“Machine Learning Methods for Estimating Heterogeneous Treatment Effects and Treatment Assignment Policies,” Susan Athey, Stanford GSB
QUANTITATIVE RESEARCH METHODS WORKSHOP
Abstract: This talk will review several recent papers that develop methods for estimating parameters such as conditional average treatment effects in experiments and observational studies, including settings with instrumental variables. The papers propose new algorithms in the family of random forests, called generalized random forests, but with key modifications that ensure asymptotic normality of estimates, allowing the researcher to construct valid confidence intervals for parameter estimates. Other modifications, to “local linear forests,” improve performance in environments where the data generating process satisfies some smoothness or monotonicity properties. We also propose new methods for efficient estimation of optimal treatment assignment policies in observational studies, including settings with instrumental variables. The policy class may be restricted, for example, to incorporate budget constraints and complexity constraints.
Susan Athey is The Economics of Technology Professor at Stanford Graduate School of Business. She received her bachelor’s degree from Duke University and her Ph.D. from Stanford, and she holds an honorary doctorate from Duke University. She previously taught at the economics departments at MIT, Stanford and Harvard. In 2007, Professor Athey received the John Bates Clark Medal, awarded by the American Economic Association to “that American economist under the age of forty who is adjudged to have made the most significant contribution to economic thought and knowledge.” She was elected to the National Academy of Science in 2012 and to the American Academy of Arts and Sciences in 2008. Professor Athey’s research focuses on the economics of the internet, online advertising, the news media, marketplace design, virtual currencies and the intersection of computer science, machine learning and economics. She advises governments and businesses on marketplace design and platform economics, notably serving since 2007 as a long-term consultant to Microsoft Corporation in a variety of roles, including consulting chief economist.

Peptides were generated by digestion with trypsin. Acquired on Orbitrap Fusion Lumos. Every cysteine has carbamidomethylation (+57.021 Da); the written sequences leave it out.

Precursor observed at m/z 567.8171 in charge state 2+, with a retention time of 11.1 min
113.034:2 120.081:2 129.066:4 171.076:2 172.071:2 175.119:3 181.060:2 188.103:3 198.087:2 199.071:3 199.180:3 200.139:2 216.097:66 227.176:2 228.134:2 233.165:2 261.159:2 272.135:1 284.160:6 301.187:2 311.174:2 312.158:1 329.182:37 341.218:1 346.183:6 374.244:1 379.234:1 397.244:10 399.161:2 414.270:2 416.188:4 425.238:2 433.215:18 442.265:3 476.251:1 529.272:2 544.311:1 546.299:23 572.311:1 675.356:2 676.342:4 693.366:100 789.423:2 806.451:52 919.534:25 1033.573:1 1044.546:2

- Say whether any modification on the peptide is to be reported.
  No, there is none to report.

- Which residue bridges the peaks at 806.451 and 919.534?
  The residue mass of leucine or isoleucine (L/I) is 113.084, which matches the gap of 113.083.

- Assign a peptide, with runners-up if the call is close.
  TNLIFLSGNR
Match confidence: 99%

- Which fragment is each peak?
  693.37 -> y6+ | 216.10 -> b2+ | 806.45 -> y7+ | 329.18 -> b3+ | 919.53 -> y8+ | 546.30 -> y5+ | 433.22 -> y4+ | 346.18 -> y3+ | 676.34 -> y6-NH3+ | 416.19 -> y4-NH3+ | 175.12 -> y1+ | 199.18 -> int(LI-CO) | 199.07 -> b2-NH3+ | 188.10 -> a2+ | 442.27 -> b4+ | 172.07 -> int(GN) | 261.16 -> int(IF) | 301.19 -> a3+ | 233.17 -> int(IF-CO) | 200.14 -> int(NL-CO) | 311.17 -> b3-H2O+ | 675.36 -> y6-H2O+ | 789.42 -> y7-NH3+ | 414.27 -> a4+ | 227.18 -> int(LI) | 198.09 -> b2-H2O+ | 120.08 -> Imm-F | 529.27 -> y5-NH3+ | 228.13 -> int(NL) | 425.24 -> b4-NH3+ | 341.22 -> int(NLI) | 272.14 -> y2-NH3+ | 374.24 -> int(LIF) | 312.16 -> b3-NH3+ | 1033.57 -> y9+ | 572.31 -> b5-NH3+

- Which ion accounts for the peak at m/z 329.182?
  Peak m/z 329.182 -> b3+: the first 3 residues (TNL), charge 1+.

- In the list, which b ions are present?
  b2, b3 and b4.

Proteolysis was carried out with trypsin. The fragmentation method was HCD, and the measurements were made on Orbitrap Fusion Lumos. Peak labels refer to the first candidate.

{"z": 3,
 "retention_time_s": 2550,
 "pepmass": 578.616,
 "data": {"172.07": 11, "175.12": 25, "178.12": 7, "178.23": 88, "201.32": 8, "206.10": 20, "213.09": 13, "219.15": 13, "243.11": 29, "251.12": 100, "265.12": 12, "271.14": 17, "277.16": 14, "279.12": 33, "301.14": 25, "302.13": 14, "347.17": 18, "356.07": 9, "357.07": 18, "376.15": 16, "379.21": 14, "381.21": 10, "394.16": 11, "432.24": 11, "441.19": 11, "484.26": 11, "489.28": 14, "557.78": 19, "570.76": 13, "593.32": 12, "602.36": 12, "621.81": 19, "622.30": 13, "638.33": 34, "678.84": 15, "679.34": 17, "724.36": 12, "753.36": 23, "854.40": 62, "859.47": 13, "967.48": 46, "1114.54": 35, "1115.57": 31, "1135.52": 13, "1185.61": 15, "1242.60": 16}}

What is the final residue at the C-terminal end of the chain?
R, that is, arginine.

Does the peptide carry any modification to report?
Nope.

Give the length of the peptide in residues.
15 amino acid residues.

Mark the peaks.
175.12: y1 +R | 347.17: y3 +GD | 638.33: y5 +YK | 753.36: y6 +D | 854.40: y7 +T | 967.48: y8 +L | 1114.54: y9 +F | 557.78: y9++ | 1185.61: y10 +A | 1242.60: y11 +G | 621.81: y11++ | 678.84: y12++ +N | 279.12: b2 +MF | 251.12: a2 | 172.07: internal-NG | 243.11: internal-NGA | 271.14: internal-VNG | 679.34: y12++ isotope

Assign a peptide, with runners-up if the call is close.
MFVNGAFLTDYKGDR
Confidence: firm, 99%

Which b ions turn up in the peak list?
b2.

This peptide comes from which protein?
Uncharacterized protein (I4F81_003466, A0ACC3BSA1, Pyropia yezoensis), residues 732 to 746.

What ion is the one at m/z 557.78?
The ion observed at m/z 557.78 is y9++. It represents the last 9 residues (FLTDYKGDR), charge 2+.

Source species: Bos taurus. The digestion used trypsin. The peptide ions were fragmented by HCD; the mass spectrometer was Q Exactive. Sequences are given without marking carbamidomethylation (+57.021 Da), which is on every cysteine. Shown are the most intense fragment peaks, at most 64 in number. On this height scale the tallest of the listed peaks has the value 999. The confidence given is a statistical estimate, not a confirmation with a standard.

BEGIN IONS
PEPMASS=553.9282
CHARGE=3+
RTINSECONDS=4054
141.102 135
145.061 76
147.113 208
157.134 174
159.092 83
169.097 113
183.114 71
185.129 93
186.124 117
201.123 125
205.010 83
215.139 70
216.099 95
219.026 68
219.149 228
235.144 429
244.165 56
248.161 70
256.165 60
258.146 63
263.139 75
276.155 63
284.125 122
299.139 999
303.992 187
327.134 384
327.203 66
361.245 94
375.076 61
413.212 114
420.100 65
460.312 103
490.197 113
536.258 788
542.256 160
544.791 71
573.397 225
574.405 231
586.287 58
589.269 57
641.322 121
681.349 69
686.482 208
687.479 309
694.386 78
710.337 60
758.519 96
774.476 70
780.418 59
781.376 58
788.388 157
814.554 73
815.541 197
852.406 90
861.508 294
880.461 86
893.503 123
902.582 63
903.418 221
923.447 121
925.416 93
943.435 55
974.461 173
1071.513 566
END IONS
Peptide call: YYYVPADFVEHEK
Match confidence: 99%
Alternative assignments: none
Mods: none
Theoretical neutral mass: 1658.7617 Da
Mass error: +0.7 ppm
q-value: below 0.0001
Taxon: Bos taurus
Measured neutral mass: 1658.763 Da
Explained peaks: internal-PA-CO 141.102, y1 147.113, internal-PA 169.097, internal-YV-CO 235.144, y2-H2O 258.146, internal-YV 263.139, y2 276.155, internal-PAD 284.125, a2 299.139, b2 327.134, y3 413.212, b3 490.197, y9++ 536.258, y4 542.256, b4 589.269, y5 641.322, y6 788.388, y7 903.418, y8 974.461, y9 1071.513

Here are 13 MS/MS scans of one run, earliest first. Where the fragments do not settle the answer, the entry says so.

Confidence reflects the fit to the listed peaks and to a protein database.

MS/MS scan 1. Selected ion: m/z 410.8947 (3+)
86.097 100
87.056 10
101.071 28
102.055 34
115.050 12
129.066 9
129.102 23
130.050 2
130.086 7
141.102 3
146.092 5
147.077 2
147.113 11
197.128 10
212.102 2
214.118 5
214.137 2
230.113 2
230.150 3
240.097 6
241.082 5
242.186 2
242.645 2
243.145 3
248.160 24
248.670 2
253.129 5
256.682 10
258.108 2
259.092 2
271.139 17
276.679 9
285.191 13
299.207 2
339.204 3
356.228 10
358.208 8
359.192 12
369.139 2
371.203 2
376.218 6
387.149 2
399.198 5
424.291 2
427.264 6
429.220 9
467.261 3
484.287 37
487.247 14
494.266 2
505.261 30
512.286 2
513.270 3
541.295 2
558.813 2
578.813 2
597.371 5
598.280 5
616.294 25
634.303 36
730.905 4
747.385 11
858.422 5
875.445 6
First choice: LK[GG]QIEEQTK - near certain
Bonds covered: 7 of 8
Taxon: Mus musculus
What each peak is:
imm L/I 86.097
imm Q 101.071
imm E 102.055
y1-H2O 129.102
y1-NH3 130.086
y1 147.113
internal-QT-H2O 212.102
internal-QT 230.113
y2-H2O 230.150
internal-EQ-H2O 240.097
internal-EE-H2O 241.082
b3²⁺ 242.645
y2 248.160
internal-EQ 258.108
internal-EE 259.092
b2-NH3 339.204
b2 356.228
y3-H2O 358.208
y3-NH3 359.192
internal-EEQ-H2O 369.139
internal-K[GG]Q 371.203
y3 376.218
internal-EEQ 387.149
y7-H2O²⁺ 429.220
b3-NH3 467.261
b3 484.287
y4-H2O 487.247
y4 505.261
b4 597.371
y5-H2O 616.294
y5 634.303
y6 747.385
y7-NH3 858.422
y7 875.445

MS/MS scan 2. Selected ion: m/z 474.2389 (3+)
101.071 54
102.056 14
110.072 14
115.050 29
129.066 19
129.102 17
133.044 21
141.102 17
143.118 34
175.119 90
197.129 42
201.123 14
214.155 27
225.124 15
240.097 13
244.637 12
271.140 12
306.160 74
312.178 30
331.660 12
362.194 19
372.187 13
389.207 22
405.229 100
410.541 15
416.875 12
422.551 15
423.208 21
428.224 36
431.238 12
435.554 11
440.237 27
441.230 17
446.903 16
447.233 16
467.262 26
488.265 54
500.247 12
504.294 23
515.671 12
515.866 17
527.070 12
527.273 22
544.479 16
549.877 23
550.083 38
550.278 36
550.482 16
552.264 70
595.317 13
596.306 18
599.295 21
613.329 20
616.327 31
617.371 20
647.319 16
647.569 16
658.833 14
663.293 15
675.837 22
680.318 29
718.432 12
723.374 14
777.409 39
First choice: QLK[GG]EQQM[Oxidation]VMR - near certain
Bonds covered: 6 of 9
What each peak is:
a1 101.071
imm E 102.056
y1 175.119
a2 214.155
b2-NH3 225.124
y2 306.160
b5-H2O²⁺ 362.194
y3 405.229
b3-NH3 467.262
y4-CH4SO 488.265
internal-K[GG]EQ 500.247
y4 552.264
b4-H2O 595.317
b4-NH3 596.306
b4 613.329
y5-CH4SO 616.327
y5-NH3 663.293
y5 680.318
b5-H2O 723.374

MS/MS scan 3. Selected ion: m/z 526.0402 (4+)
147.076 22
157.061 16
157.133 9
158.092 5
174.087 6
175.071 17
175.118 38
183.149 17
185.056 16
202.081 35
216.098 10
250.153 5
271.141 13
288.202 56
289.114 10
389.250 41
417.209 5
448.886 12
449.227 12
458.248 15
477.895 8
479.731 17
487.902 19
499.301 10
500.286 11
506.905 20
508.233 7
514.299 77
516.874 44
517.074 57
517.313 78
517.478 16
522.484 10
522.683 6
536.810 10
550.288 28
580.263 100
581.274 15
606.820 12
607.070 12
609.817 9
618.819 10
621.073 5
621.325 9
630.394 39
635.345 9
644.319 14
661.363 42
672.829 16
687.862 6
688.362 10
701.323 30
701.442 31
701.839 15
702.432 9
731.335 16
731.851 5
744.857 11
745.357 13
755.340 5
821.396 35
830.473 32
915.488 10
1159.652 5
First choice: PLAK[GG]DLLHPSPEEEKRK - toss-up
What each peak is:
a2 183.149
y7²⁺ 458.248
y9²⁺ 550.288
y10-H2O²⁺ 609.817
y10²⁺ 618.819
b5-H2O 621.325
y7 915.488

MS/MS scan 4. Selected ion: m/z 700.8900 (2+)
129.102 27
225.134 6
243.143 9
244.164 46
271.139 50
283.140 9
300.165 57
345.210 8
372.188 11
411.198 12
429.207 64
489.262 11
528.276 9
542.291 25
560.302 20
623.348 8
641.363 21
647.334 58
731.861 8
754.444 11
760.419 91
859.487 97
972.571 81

This workshop series is being sponsored by the ISPS Center for the Study of American Politics and The Whitney and Betty MacMillan Center for International and Area Studies at Yale with support from the Edward J. and Dorothy Clarke Kempf Fund.